Chapter 10 - Cell Growth and Division
Terms in this set (109)
True or False. As a cell's size increases, its amount of DNA also increase.
False. As a cell's size increases, its amount of DNA stays the same
True or False. The amount of activity in a cell is related to its volume.
True or False. The smaller the cell, the smaller its ratio of surface area to volume.
False. The smaller the cell, the larger its ratio of surface area to volume
True or False. The information crisis in a cell is solved by the replication of DNA before cell division.
In the visual analogy of the growing town, what does the library represent? Identify two characteristics that make it a good choice for this analogy.
The library represents the cell's DNA. It is a good choice because a library contains information and typically there is only one per small town.
____ is the formation of new individuals.
For single-celled organisms, cell division is a form of _____ reproduction.
Most multicellular organisms reproduce by ____ reproduction.
Similarities between Asexual and Sexual Reproduction
Both produce new organisms. Both involve the transfer of genetic material from parent to offspring.
Differences between Asexual and Sexual Reproduction
The offspring of asexual reproduction are genetically identical to their parents. The offspring of sexual reproduction have some genetic information from each parent. In asexual reproduction, cells separate to form a new individual. In sexual reproduction, two cells fuse.
Vascular tissue helps plants transport water against the force of gravity. Because of this, plants lack vascular tissue do not grow very tall. How is this situation similar to the information you have learned in this lesson. Explain.
Plants that lack vascular tissue cannot grow very tall because they cannot transport water very far. A cell cannot grow very large because if it did, it would be unable to transport needed materials into the cell and transport wastes out.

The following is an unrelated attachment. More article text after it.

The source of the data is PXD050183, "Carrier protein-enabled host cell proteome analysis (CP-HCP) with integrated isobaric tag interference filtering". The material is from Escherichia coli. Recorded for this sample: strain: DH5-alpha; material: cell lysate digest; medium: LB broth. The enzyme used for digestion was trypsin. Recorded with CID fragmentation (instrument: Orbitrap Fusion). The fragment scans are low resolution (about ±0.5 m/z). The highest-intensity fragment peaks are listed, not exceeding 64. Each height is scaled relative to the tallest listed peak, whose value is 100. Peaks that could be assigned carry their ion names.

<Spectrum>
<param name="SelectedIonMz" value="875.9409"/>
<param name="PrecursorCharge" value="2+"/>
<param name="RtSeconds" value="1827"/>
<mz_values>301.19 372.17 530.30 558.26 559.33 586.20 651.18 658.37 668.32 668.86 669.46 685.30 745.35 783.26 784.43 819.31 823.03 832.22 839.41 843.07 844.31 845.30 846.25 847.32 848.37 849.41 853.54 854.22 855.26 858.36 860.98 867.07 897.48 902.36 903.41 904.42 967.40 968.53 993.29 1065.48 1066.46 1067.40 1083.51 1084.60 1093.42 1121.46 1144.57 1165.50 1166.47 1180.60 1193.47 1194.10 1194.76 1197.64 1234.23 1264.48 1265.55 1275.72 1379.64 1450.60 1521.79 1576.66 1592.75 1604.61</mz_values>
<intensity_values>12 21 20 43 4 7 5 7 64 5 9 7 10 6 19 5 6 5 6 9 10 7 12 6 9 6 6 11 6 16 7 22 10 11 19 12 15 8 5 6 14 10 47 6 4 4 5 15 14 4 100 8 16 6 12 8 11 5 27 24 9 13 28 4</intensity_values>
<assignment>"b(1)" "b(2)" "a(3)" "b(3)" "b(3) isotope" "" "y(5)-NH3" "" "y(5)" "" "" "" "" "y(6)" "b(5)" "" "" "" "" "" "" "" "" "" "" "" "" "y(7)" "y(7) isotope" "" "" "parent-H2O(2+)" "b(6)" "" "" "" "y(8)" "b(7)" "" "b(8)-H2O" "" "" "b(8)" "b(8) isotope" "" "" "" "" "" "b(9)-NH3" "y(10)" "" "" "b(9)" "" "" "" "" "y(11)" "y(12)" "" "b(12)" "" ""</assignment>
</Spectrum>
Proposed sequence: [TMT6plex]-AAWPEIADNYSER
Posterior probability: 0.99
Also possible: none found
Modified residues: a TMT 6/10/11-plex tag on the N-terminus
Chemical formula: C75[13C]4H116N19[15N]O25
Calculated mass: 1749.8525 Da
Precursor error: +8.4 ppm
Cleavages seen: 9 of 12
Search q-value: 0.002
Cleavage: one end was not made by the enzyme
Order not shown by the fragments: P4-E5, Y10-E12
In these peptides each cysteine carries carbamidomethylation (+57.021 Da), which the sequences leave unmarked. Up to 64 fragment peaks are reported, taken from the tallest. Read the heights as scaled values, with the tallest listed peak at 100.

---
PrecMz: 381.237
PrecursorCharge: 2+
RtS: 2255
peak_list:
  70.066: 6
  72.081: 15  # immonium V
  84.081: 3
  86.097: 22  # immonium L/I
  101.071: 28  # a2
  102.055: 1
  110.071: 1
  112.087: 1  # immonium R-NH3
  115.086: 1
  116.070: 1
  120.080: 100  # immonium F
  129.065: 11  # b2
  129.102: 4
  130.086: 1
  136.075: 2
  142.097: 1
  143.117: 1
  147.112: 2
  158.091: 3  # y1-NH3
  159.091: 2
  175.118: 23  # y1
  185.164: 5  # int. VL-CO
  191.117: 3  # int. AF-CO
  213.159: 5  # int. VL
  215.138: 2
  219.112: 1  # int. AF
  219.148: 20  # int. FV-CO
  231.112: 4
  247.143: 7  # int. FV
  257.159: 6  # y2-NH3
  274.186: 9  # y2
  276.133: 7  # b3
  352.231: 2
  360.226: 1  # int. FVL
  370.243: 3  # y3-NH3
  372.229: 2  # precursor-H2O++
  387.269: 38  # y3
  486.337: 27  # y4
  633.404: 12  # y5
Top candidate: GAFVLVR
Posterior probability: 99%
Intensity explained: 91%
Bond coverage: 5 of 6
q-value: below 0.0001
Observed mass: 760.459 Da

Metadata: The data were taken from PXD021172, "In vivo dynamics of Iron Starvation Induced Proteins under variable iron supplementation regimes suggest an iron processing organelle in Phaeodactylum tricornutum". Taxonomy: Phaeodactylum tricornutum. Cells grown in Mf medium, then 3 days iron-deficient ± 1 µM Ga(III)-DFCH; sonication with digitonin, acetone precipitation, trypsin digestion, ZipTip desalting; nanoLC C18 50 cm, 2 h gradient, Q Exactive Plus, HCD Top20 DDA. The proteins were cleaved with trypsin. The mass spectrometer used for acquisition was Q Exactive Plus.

What are the two main reasons cell divide and why?
-Information overload: The larger the cell gets, the more demands it places on the DNA. Eventually, the cell's DNA cannot meet the cell's need.
-Exchange of materials: Cells take in nutrients and eliminate wastes through the cell membrane. The larger a cell's volume, the more materials it needs to function and the more waste it creates. A cell's volume increases at a faster rate than its surface area. As a cell grows, its surface-area-to-volume ratio becomes too small. The larger a cell gets, the harder it is for enough materials to move across its cell membrane.
What solves the information overload and materials exchange problems?
What 3 things does asexual reproduction do?
Produces genetically identical organisms, occurs in many single-celled organisms and in some multicellular organisms, and allows rapid reproduction of organisms in favorable environments.
What 3 things does sexual reproduction do?
Produces organisms with genetic information from both parents, occurs in most animals and plants and in many single-celled organisms, and increases in genetic diversity, which aids species survival in changing environments.
Packages of DNA called ____ hold a cell's genetic information
_____ chromosomes consist of a single, circular strand of DNA
____ chromosomes are highly organized structures
The DNA winds around the histone proteins, forming _____
Chromosomes make the precise separation of ___ possible during cell division
Define: Cell Cycle
the series of events in the growth and division of a cell
What happens in the prokaryotic cell cycle
The cell grows, duplicates its DNA, and divides by pinching in the cell membrane.
What are the four stages of the eukaryotic cell cycle?
G1 phase, S phase, G2 phase, and M phase
What are the first 3 stages of the eukaryotic cell cycle (G1, S, G2) referred to?
What happens in the G1 phase?
the cell grows
What happens in the S phase?
the cell replicates its DNA
What happens in the G2 phase?
the cell produces organelles and materials for division
What happens in the M phase?
the cell divides into two stages - mitosis, the division of the nucleus, and cytokinesis, the division of the cytoplasm